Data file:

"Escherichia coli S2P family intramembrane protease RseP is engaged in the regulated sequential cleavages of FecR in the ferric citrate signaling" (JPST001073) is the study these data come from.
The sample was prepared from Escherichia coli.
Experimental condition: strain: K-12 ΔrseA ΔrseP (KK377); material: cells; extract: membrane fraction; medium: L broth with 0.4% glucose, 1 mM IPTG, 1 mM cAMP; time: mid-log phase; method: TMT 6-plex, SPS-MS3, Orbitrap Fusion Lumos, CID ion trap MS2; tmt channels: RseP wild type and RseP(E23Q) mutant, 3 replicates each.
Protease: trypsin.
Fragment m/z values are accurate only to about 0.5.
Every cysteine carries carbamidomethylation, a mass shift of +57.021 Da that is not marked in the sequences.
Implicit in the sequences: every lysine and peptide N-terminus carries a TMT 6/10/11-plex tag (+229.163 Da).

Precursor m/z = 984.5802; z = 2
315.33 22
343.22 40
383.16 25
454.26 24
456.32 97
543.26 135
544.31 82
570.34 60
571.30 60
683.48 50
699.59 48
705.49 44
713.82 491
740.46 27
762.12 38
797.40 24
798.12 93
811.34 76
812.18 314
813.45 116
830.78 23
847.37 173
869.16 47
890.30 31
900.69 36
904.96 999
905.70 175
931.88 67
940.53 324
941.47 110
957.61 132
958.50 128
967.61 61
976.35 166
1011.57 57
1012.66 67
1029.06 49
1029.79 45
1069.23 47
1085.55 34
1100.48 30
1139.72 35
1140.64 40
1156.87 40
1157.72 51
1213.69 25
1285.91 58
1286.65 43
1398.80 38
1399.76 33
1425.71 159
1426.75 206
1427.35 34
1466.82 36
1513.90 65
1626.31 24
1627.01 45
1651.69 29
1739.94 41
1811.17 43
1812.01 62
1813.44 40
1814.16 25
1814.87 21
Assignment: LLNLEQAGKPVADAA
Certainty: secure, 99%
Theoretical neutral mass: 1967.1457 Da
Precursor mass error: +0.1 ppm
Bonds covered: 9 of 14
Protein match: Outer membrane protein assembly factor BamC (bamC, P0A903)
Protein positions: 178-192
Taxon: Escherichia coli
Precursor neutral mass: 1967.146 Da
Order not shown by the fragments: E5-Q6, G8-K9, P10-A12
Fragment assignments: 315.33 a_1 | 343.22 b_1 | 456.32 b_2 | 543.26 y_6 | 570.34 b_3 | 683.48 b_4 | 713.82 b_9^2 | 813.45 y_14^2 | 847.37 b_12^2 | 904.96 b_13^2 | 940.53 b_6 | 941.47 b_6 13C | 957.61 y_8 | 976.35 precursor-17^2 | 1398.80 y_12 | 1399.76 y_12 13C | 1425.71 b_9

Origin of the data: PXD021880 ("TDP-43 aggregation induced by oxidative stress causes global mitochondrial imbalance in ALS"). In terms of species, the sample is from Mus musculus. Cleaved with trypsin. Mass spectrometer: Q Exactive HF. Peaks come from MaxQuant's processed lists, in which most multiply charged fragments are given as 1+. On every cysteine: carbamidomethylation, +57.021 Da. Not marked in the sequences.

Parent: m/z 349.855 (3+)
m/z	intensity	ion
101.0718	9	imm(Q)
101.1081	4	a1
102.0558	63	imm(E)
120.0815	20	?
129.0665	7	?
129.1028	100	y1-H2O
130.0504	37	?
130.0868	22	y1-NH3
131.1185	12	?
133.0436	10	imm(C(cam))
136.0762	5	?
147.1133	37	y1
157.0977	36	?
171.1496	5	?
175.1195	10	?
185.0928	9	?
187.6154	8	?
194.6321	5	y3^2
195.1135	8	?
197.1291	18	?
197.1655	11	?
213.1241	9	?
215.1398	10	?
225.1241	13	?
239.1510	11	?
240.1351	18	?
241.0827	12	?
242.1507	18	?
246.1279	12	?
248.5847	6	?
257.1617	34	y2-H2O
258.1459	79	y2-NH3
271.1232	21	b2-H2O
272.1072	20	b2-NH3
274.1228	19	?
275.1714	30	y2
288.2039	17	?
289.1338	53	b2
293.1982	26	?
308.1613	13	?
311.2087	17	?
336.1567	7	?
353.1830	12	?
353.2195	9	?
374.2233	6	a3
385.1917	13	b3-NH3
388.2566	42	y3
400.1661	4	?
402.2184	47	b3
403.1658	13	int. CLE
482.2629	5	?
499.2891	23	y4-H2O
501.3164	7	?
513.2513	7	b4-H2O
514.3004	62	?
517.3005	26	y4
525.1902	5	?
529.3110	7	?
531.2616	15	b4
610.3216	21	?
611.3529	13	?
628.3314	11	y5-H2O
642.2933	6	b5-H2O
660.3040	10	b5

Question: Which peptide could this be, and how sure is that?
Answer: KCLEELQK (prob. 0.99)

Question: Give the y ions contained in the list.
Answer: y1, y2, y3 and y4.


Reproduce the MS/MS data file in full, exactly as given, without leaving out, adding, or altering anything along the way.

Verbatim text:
"Escherichia coli S2P family intramembrane protease RseP is engaged in the regulated sequential cleavages of FecR in the ferric citrate signaling" (JPST001073) is the study these data come from.
The sample was prepared from Escherichia coli.
Experimental condition: strain: K-12 ΔrseA ΔrseP (KK377); material: cells; extract: membrane fraction; medium: L broth with 0.4% glucose, 1 mM IPTG, 1 mM cAMP; time: mid-log phase; method: TMT 6-plex, SPS-MS3, Orbitrap Fusion Lumos, CID ion trap MS2; tmt channels: RseP wild type and RseP(E23Q) mutant, 3 replicates each.
Protease: trypsin.
Fragment m/z values are accurate only to about 0.5.
Every cysteine carries carbamidomethylation, a mass shift of +57.021 Da that is not marked in the sequences.
Implicit in the sequences: every lysine and peptide N-terminus carries a TMT 6/10/11-plex tag (+229.163 Da).

Precursor m/z = 984.5802; z = 2
315.33 22
343.22 40
383.16 25
454.26 24
456.32 97
543.26 135
544.31 82
570.34 60
571.30 60
683.48 50
699.59 48
705.49 44
713.82 491
740.46 27
762.12 38
797.40 24
798.12 93
811.34 76
812.18 314
813.45 116
830.78 23
847.37 173
869.16 47
890.30 31
900.69 36
904.96 999
905.70 175
931.88 67
940.53 324
941.47 110
957.61 132
958.50 128
967.61 61
976.35 166
1011.57 57
1012.66 67
1029.06 49
1029.79 45
1069.23 47
1085.55 34
1100.48 30
1139.72 35
1140.64 40
1156.87 40
1157.72 51
1213.69 25
1285.91 58
1286.65 43
1398.80 38
1399.76 33
1425.71 159
1426.75 206
1427.35 34
1466.82 36
1513.90 65
1626.31 24
1627.01 45
1651.69 29
1739.94 41
1811.17 43
1812.01 62
1813.44 40
1814.16 25
1814.87 21
Assignment: LLNLEQAGKPVADAA
Certainty: secure, 99%
Theoretical neutral mass: 1967.1457 Da
Precursor mass error: +0.1 ppm
Bonds covered: 9 of 14
Protein match: Outer membrane protein assembly factor BamC (bamC, P0A903)
Protein positions: 178-192
Taxon: Escherichia coli
Precursor neutral mass: 1967.146 Da
Order not shown by the fragments: E5-Q6, G8-K9, P10-A12
Fragment assignments: 315.33 a_1 | 343.22 b_1 | 456.32 b_2 | 543.26 y_6 | 570.34 b_3 | 683.48 b_4 | 713.82 b_9^2 | 813.45 y_14^2 | 847.37 b_12^2 | 904.96 b_13^2 | 940.53 b_6 | 941.47 b_6 13C | 957.61 y_8 | 976.35 precursor-17^2 | 1398.80 y_12 | 1399.76 y_12 13C | 1425.71 b_9

Origin of the data: PXD021880 ("TDP-43 aggregation induced by oxidative stress causes global mitochondrial imbalance in ALS"). In terms of species, the sample is from Mus musculus. Cleaved with trypsin. Mass spectrometer: Q Exactive HF. Peaks come from MaxQuant's processed lists, in which most multiply charged fragments are given as 1+. On every cysteine: carbamidomethylation, +57.021 Da. Not marked in the sequences.

Parent: m/z 349.855 (3+)
m/z	intensity	ion
101.0718	9	imm(Q)
101.1081	4	a1
102.0558	63	imm(E)
120.0815	20	?
129.0665	7	?
129.1028	100	y1-H2O
130.0504	37	?
130.0868	22	y1-NH3
131.1185	12	?
133.0436	10	imm(C(cam))
136.0762	5	?
147.1133	37	y1
157.0977	36	?
171.1496	5	?
175.1195	10	?
185.0928	9	?
187.6154	8	?
194.6321	5	y3^2
195.1135	8	?
197.1291	18	?
197.1655	11	?
213.1241	9	?
215.1398	10	?
225.1241	13	?
239.1510	11	?
240.1351	18	?
241.0827	12	?
242.1507	18	?
246.1279	12	?
248.5847	6	?
257.1617	34	y2-H2O
258.1459	79	y2-NH3
271.1232	21	b2-H2O
272.1072	20	b2-NH3
274.1228	19	?
275.1714	30	y2
288.2039	17	?
289.1338	53	b2
293.1982	26	?
308.1613	13	?
311.2087	17	?
336.1567	7	?
353.1830	12	?
353.2195	9	?
374.2233	6	a3
385.1917	13	b3-NH3
388.2566	42	y3
400.1661	4	?
402.2184	47	b3
403.1658	13	int. CLE
482.2629	5	?
499.2891	23	y4-H2O
501.3164	7	?
513.2513	7	b4-H2O
514.3004	62	?
517.3005	26	y4
525.1902	5	?
529.3110	7	?
531.2616	15	b4
610.3216	21	?
611.3529	13	?
628.3314	11	y5-H2O
642.2933	6	b5-H2O
660.3040	10	b5

Question: Which peptide could this be, and how sure is that?
Answer: KCLEELQK (prob. 0.99)

Question: Give the y ions contained in the list.
Answer: y1, y2, y3 and y4.